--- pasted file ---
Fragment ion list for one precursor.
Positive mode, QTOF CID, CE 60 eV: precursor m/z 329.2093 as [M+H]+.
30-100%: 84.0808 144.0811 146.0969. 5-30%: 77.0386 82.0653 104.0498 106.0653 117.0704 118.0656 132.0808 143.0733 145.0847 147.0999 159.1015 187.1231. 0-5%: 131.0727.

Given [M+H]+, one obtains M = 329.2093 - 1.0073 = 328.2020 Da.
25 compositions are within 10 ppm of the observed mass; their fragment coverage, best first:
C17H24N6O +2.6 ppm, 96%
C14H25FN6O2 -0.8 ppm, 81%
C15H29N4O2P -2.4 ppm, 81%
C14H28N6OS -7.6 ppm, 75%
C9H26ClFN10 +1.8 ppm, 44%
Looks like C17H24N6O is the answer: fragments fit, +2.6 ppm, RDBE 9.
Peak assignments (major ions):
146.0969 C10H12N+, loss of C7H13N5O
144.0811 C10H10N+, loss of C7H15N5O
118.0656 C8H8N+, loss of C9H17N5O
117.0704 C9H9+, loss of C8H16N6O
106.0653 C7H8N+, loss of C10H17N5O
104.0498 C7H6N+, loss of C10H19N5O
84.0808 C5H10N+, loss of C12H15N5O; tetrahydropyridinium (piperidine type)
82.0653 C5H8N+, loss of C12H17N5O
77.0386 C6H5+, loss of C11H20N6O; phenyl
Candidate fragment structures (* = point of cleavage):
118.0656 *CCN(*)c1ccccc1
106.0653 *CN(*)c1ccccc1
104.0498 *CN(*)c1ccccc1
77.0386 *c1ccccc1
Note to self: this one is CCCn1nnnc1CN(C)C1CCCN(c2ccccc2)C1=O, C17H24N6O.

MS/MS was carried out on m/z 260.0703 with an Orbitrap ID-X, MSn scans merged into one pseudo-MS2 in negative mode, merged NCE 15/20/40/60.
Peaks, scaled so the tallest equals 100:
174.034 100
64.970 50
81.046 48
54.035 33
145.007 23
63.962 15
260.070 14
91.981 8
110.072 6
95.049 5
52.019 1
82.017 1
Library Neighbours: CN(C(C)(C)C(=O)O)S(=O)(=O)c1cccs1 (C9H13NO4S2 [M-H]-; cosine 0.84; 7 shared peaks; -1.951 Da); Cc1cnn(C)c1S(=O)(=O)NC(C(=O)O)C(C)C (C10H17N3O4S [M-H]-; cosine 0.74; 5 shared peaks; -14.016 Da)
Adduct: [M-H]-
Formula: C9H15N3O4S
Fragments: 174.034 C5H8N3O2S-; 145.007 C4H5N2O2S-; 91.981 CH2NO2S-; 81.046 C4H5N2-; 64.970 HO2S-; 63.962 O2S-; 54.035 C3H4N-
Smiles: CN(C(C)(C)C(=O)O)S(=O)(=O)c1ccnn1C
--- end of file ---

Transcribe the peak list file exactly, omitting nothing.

Fragment ion list for one precursor.
Positive mode, QTOF CID, CE 60 eV: precursor m/z 329.2093 as [M+H]+.
30-100%: 84.0808 144.0811 146.0969. 5-30%: 77.0386 82.0653 104.0498 106.0653 117.0704 118.0656 132.0808 143.0733 145.0847 147.0999 159.1015 187.1231. 0-5%: 131.0727.

Given [M+H]+, one obtains M = 329.2093 - 1.0073 = 328.2020 Da.
25 compositions are within 10 ppm of the observed mass; their fragment coverage, best first:
C17H24N6O +2.6 ppm, 96%
C14H25FN6O2 -0.8 ppm, 81%
C15H29N4O2P -2.4 ppm, 81%
C14H28N6OS -7.6 ppm, 75%
C9H26ClFN10 +1.8 ppm, 44%
Looks like C17H24N6O is the answer: fragments fit, +2.6 ppm, RDBE 9.
Peak assignments (major ions):
146.0969 C10H12N+, loss of C7H13N5O
144.0811 C10H10N+, loss of C7H15N5O
118.0656 C8H8N+, loss of C9H17N5O
117.0704 C9H9+, loss of C8H16N6O
106.0653 C7H8N+, loss of C10H17N5O
104.0498 C7H6N+, loss of C10H19N5O
84.0808 C5H10N+, loss of C12H15N5O; tetrahydropyridinium (piperidine type)
82.0653 C5H8N+, loss of C12H17N5O
77.0386 C6H5+, loss of C11H20N6O; phenyl
Candidate fragment structures (* = point of cleavage):
118.0656 *CCN(*)c1ccccc1
106.0653 *CN(*)c1ccccc1
104.0498 *CN(*)c1ccccc1
77.0386 *c1ccccc1
Note to self: this one is CCCn1nnnc1CN(C)C1CCCN(c2ccccc2)C1=O, C17H24N6O.

MS/MS was carried out on m/z 260.0703 with an Orbitrap ID-X, MSn scans merged into one pseudo-MS2 in negative mode, merged NCE 15/20/40/60.
Peaks, scaled so the tallest equals 100:
174.034 100
64.970 50
81.046 48
54.035 33
145.007 23
63.962 15
260.070 14
91.981 8
110.072 6
95.049 5
52.019 1
82.017 1
Library Neighbours: CN(C(C)(C)C(=O)O)S(=O)(=O)c1cccs1 (C9H13NO4S2 [M-H]-; cosine 0.84; 7 shared peaks; -1.951 Da); Cc1cnn(C)c1S(=O)(=O)NC(C(=O)O)C(C)C (C10H17N3O4S [M-H]-; cosine 0.74; 5 shared peaks; -14.016 Da)
Adduct: [M-H]-
Formula: C9H15N3O4S
Fragments: 174.034 C5H8N3O2S-; 145.007 C4H5N2O2S-; 91.981 CH2NO2S-; 81.046 C4H5N2-; 64.970 HO2S-; 63.962 O2S-; 54.035 C3H4N-
Smiles: CN(C(C)(C)C(=O)O)S(=O)(=O)c1ccnn1C